Volcan Tajumulco is part of the Sierra Madre mountain range can be seen from quite a far distance away, and is set upon the border of Mexico and Guatemala. For location reasons, Tajumulco isn’t as popular with tourists, and seasoned hikers are more likely to tackle this route. However, the tallest volcano in Central America is immersed with wildlife and scenic views from bottom to top; an unworldly experience to see for yourself.
Another Sierra Madre peak, Santa Maria can be spotted relatively close to the city of Quetzaltenango. Santa Maria is over 12,000 feet, and stretches so far in length that you’ll never run out of places to explore. Santa Maria was known to be extremely powerful, which is evident from the disseminated landscape below.
A popular hiking destination is Acatenango, which occupies two staggering peaks that both reach above 12,500 feet. The views all over Acatenango are simply magical and graceful. The last significant eruption to occur in Acatenango was in 1972, but clouds of smoke frequently fly overhead due to the fact that Acaatenango shares the same range as Volcán de Fuego.
Volcan de Fuego is one of the most frequently erupting volcanoes to be found in Guatemala. This intimidating mountain spits out fire every 20 minutes or less, but largely significant lava explosions are not typical currently. While Volcan de Fuego is not possible to hike up, it provides magnificent views from surrounding volcanoes.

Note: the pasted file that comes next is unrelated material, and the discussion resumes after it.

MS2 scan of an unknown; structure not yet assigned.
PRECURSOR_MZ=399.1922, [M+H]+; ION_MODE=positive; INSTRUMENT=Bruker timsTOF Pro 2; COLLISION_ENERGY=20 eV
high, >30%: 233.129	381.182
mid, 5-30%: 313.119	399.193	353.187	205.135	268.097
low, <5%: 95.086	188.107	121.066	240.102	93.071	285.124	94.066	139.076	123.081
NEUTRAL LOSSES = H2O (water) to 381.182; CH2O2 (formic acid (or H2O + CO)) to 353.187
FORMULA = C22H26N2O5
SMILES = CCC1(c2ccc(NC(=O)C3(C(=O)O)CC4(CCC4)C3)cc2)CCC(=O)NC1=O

Jungle Pools of Semuc Champey
Semuc Champey is concealed in the mystical jungle of Guatemala, filled with underground waterfalls, natural caves, and aqua pools; a hidden, glistening oasis. Semuc Champey is only accessible by heavy-duty vehicles that are equipped with four-wheel drive, and truck taxi entrances are a possible way of transportation.
In addition to the warm, earthly pools, visitors can also embark on a rope swing journey, straight into the river, and glide through dim, natural caves while grasping a candle. Semuc Champey is hard to compare, but also isn’t typically flooded with tourists, which makes it an attractive stop for adventurous travelers. This gem of the Earth is a mix between relaxation and adventure, and is located in a rather remote part of Guatemala.